INTERNATIONAL LADIES'GARMENT WKRS.'U. v. Shields & Co., 209 F. Supp. 145 (S.D.N.Y. 1962)
September 21, 1962
SHIELDS & COMPANY, Robert E. Schweser Company, Leonard L. Lawrence, and Parsons, Brinckerhoff, Quade & Douglas, Defendants.
United States District Court S. D. New York.
*146 Paul, Weiss, Rifkind, Wharton & Garrison, New York City, for plaintiffs. Jay H. Topkis, Gerald D. Stern, Allan Blumstein, New York City, of counsel.
Watters & Donovan, New York City, Gross, Welch, Vinardi & Kaufman, Omaha, Neb., for Robert E. Schweser Company and Leonard L. Lawrence. Edward V. Gross, Gerald E. Bodell, New York City, Walter C. Reid, Brooklyn, N. Y., of counsel.
DIMOCK, District Judge.
In this action based on allegedly false representations said to have been relied on in the purchase of $250,000 face amount of 4% Bridge Revenue Bonds of the Bellevue Bridge Commission (Nebraska), defendants Robert E. Schweser Company and Leonard L. Lawrence move to set aside the service of the summons on them and to dismiss the complaint for failure to state a claim on which relief can be granted.
The motion to set aside the service of the summons is based, in general, on the facts that it was not served within the state of New York and that the action involves bonds of a public agency and thus is not within provisions of law permitting extraterritorial service.
The motion to dismiss the complaint is based upon the ground (1) that the right of action asserted is statutory and that the statute does not apply to bonds of a public agency and (2) that plaintiffs claim only as assignees of the purchaser who relied on the allegedly false statements and that the right of action by the purchaser who thus relied is not assignable.
The Motion to Set Aside Extraterritorial Service
The complaint contains two separately stated "causes of action". The first states in paragraph 1:
"This action arises under § 17(a) of the Securities Act of 1933, 15 U. S.C. § 77q, and under § 10(b) of the Securities Exchange Act of 1934, 15 U.S.C. § 78j and Rule X-10B-5 promulgated by the Securities and *147 Exchange Commission thereunder, as hereinafter more fully appears."
The second "cause of action" realleges every paragraph of the first except the above quoted paragraph 1 and adds two paragraphs which do not invoke special statutory provisions.
We thus have an obviously deliberate attempt to pursue a right of action based on a federal statute and another based solely on common law. Whatever might have been the law prior to the adoption of the Federal Rules of Civil Procedure, the citation of statutes is proper in pleading. See for example Form 2 of the forms of pleading annexed to the Rules.
One of the statutes cited in the "first cause of action" is the Securities Exchange Act of 1934. Section 27 of that act provides that in a suit to enforce liability under it the summons may be served wherever the defendant may be found. 15 U.S.C. § 78aa. The act creates liability with respect to sales of bonds, even though they be bonds of public instrumentalities of a state, and process in suits to enforce liability with respect to sales of such bonds may be served extraterritorially. Baron v. Shields, D.C.S.D.N.Y., 131 F. Supp. 370, 1954; Greenwich Savings Bank v. Shields, D.C. S.D.N.Y., 131 F. Supp. 368, 1955; Thiele v. Shields, D.C.S.D.N.Y., 131 F. Supp. 416, 1955.
Service was therefore proper insofar as the assertion of the federal right of action is concerned.
The assertion of the common law right of action does not enjoy the benefit of any express statutory permission for extraterritorial service. If extraterritorial service is to be permitted it must be because of its assertion in the same suit as the federal right of action. Can a plaintiff obtain this advantage for a common law right of action by the simple expedient of asserting it in the same suit with a federal right of action which a statute says may be enforced by extraterritorial service?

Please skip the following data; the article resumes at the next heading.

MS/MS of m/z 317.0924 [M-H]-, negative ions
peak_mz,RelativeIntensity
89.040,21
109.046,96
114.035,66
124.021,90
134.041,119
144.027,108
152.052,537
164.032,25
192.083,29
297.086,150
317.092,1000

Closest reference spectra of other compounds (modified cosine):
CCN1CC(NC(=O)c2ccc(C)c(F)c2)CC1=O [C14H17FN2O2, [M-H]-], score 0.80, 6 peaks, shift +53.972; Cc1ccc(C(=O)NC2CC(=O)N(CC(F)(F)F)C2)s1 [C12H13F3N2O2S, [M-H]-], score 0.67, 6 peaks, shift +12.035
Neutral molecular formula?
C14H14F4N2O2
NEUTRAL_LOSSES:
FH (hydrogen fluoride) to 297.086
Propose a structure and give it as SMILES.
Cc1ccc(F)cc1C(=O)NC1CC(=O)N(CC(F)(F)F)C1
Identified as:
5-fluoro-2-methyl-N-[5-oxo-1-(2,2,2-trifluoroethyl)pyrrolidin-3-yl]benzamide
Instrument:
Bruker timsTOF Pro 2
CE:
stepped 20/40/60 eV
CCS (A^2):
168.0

The first question is whether the common law right of action may be asserted at all in the federal court. That question was long ago answered in the affirmative by Hurn v. Oursler, 289 U.S. 238, 53 S. Ct. 586, 77 L. Ed. 1148, which involved rights of action based on copyright infringement and unfair competition. There Mr. Justice Sutherland said, p. 246, 53 S.Ct. p. 589:
"The distinction to be observed is between a case where two distinct grounds in support of a single cause of action are alleged, one only of which presents a federal question, and a case where two separate and distinct causes of action are alleged, one only of which is federal in character. In the former, where the federal question averred is not plainly wanting in substance, the federal court, even though the federal ground be not established, may nevertheless retain and dispose of the case upon the non-federal ground; in the latter it may not do so upon the non-federal cause of action.
"The case at bar falls within the first category. The bill alleges the violation of a single right, namely, the right to protection of the copyrighted play. And it is this violation which constitutes the cause of action."
This jurisdiction of a common law right of action, which the federal court possesses under the rule of Hurn v. Oursler when it is asserted with a federal right of action to vindicate a violation of the same right, has come to be called "pendent". The theory has been refined by the adoption of the Federal Rules of Civil Procedure which abolished the term "cause of action" and, to express the conception expressed by Mr. Justice Sutherland by "cause of action", substituted the word "claim".
In a case like Hurn v. Oursler the subject matter is a single claim although there are two rights of action created by different sovereignties. The federal court, having been given jurisdiction of the claim, has jurisdiction of the whole *148 subject matter, and, provided it can obtain jurisdiction over the person of the defendant as to the rights of action involved, can enforce both rights of action.
In the instant case the complaint charges the violation of a single right, i. e. the right that there should be no misrepresentation by the seller in connection with a certain sale of securities. This court has, therefore, pendent jurisdiction of the subject matter including both the federal and the common law rights of action.
The next question is whether the doctrine of pendent jurisdiction should be extended to include pendent jurisdiction of the person. By the Securities Exchange Act Congress made unlawful certain practices in the nature of misrepresentation and in substance empowered the District Courts to entertain suits based on the commission of those unlawful acts. It is only as to those suits that Congress authorized extraterritorial service. Ought the courts to extend this congressional authorization so as to cover rights of action which are based not on the commission of acts made unlawful by Congress but on the commission of acts made unlawful by state law?